The time as well as the number of meals was fixed. There was to be one single kitchen, and all were to dine in a single row. Everyone was to see to the cleaning of his own dish and other things. The common pots were to be cleaned by different parties in turn. I must state that satyagrahis lived on Tolstoy Farm for a long time, but neither the women nor the men asked, for meat (even the children readily accepted this vegetarianism). Drink, smoking, etc. were of course totally prohibited.77
Gandhi and Kallenbach set the example of renunciation and discipline that permeated the Tolstoy Farm community. From 1910 to 1913 they carried out many dietetic experiments and fasted regularly. Though Hindus normally allow themselves milk and fruit when fasting, as this was Gandhi's normal diet, he took nothing but water during a fast. His attitudes towards diet, and sex hardened: "The concupiscence of the mind cannot be rooted out except by intense self-examination, surrender to God and, lastly, grace. But there is an intimate connection between the mind and the body, and thecarnal mind always lusts for delicacies and luxuries. To obviate this tendency dietetic restrictions would appear to be necessary. The carnal mind, instead of controlling the senses, becomes their slave, and therefore the body always needs clean non-stimulating foods and periodical fasting."78 On occasion he fasted as a form of moral penance for what he believed were "transgressions" committed by settlers, whether adults or children.79 Unable to conceive of any boundary between public and private morality he tried to expiate the wrong-doings of others by taking responsibility for their actions upon himself. It bound the community and his ever-increasing circle of disciples and supporters more closely to him.
The young people and children at Tolstoy Farm were encour­aged to follow one another's religious observances. During the Muslim Ramzan fast, for instance, they all agreed to join Gandhi in observing the fast. "The result of these experiments was that all were convinced of the value of fasting," he observed, "and a splendid esprit de corps grew up among them." A large proportion of the settlers responded to Gandhi's arguments and began to observe partial or complete fasts. Recalling that some of his friends faltered in their experiments, Gandhi noted in his autobiography that "fasting is futile unless it is accompanied by an incessant longing for self-restraint". The Bhagavad Gita remained his constant source of inspiration in matters of bodily discipline:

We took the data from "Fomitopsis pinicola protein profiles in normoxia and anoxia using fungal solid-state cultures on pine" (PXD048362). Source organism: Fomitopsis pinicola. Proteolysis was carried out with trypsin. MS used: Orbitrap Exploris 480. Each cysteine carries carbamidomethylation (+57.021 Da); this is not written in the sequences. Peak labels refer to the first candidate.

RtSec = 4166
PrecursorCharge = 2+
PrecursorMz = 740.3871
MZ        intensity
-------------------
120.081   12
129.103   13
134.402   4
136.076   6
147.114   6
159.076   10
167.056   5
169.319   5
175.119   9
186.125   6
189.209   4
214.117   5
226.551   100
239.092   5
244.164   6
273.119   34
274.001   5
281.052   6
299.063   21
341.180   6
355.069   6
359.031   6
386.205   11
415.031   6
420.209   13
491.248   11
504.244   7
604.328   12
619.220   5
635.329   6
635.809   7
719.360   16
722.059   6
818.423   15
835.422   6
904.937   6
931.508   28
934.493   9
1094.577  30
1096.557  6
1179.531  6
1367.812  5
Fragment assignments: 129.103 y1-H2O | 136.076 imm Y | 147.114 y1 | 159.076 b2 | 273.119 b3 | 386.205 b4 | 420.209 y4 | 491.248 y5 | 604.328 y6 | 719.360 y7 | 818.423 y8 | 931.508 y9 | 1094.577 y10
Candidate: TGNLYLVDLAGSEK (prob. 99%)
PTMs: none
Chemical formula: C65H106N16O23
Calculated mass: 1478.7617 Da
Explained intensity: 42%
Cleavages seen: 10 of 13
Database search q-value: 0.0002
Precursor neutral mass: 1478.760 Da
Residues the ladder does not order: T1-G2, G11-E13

For a man who is fasting his senses Outwardly, the sense-objects disappear,
Leaving the yearning behind; but when
He has seen the highest,
Even the yearning disappears.80
The watchwords of the Tolstoy Farm community were industry, economy and self-sufficiency. Unused to the rigoursof rural life, the settlers struggled in cold, hot and wet weather conditions to improve their quality of life. As Kallenbach knew something of gardening it became obligatory for those not engaged in the kitchen, young and old, to devote some' time to this pursuit. Of course, the young did the bulk of the work, digging pits, felling timber and carrying loads. Ample exercise, nourishing, regular food arid clean air and water kept the settlers, and especially the children, in good health. When illness did strike neither a doctor was called nor drugsused, but at all times Gandhi persevered with nature cure therapies such as earth and water treatment, fasting and changes in diet. One of the rules laid down was that anyone who had to conduct business in Johannesburg on behalf of the community must travel by third class rail, and to- discourage settlers from going to the city unnecessarily it was also stipulated that pleasure-seekers must travel there and back on foot. In fact many acquired the habit of walking as a result and greatly benefited from theexercise, but most importantly precious money was saved by this one rule. Gandhi would often rise at two o'clock in the morning, walk the twenty-one miles into Johannesburg, attend to his law practice and other concerns, and walk back by evening. To ensure that money was not squandered in the city simple provisions were made available to day travellers. An iron handmill was purchased to grind wheat for home-baked wholemeal bread and groundnuts for butter. Marmalade was made from oranges grown on the farm.81